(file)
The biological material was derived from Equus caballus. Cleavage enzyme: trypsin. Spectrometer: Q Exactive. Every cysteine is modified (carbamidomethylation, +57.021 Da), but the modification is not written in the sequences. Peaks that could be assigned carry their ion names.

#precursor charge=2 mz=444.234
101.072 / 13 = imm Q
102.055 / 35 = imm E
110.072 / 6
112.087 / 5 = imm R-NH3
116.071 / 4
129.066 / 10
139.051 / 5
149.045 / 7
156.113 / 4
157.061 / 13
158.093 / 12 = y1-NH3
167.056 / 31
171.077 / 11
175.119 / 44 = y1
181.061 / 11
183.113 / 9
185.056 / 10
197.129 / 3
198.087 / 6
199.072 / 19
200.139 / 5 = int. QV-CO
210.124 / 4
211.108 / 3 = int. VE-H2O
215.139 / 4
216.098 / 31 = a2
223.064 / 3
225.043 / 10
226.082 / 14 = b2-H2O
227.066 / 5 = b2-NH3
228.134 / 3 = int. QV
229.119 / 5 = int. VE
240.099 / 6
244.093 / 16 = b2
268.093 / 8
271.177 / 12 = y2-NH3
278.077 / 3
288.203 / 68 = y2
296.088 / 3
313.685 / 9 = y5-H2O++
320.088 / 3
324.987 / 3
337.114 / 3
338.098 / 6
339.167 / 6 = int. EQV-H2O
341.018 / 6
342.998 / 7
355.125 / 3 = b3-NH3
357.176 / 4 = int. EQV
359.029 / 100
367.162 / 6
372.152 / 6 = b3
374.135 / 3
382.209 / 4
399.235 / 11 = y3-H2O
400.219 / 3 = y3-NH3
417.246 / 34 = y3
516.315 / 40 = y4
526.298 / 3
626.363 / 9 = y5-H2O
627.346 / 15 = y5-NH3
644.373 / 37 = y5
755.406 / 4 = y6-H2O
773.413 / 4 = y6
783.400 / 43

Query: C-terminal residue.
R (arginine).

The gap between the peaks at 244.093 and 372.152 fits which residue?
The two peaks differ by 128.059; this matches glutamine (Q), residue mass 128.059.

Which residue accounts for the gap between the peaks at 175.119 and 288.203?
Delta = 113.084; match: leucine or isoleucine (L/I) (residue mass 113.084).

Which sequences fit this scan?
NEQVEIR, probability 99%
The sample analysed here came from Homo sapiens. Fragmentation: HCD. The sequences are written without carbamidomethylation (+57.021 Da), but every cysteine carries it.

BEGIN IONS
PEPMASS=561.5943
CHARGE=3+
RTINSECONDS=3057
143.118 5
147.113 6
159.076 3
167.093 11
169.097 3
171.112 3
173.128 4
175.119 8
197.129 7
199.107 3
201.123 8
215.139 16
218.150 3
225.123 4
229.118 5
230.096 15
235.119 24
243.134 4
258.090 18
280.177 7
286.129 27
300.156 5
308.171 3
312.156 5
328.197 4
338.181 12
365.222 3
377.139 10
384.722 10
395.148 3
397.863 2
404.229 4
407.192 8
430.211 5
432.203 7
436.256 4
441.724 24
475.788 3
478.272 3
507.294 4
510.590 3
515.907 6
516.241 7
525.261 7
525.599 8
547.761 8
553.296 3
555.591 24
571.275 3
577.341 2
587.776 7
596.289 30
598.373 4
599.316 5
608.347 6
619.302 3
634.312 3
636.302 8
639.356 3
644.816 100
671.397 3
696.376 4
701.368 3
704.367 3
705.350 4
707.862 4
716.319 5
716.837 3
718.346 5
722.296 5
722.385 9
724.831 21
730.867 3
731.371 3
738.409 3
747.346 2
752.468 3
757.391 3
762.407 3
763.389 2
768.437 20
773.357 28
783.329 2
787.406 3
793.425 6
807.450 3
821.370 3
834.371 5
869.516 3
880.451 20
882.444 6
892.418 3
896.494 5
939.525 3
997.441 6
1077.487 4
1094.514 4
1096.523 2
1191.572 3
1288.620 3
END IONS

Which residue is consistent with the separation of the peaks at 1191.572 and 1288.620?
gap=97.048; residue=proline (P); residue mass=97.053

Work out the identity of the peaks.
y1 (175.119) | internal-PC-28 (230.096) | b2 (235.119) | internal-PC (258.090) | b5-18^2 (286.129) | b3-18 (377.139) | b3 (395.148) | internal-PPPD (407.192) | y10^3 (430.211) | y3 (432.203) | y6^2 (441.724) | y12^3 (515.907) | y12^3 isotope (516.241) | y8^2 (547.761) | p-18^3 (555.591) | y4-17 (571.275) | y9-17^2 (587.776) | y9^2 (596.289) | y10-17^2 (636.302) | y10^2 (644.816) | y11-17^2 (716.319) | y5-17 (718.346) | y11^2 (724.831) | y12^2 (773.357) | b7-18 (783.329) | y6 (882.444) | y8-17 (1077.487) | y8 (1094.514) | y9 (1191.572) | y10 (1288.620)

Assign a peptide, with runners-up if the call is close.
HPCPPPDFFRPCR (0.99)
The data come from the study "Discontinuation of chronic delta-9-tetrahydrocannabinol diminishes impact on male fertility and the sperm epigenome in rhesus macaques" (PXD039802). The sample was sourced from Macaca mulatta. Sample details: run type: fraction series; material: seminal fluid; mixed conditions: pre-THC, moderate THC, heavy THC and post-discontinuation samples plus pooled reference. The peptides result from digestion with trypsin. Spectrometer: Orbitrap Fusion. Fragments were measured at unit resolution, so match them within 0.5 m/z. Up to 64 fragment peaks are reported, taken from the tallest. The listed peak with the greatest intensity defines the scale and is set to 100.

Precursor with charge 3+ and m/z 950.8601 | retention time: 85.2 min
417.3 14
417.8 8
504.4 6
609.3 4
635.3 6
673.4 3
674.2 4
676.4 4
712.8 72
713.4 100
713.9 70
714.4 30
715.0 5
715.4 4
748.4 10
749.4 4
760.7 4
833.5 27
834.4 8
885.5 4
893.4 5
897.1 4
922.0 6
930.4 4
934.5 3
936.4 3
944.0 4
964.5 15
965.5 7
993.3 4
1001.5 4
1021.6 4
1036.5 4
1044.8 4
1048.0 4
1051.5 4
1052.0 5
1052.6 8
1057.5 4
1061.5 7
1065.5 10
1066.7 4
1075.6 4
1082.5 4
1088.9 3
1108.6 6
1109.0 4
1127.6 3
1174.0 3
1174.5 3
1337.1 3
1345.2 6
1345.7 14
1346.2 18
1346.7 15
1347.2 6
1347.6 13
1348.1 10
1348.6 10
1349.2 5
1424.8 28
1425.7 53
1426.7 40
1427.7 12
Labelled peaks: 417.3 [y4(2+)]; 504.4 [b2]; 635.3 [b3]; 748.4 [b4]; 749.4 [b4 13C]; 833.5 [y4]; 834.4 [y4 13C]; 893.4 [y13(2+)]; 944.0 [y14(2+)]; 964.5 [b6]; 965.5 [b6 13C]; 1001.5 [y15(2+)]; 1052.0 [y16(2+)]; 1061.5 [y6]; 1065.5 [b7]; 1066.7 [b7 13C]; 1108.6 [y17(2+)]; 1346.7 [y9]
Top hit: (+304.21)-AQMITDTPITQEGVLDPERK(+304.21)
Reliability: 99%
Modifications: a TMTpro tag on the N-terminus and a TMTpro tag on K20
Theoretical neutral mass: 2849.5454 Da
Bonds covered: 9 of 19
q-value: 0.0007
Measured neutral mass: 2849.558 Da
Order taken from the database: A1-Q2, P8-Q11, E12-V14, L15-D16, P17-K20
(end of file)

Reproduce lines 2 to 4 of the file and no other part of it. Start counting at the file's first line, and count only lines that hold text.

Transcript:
#precursor charge=2 mz=444.234
101.072 / 13 = imm Q
102.055 / 35 = imm E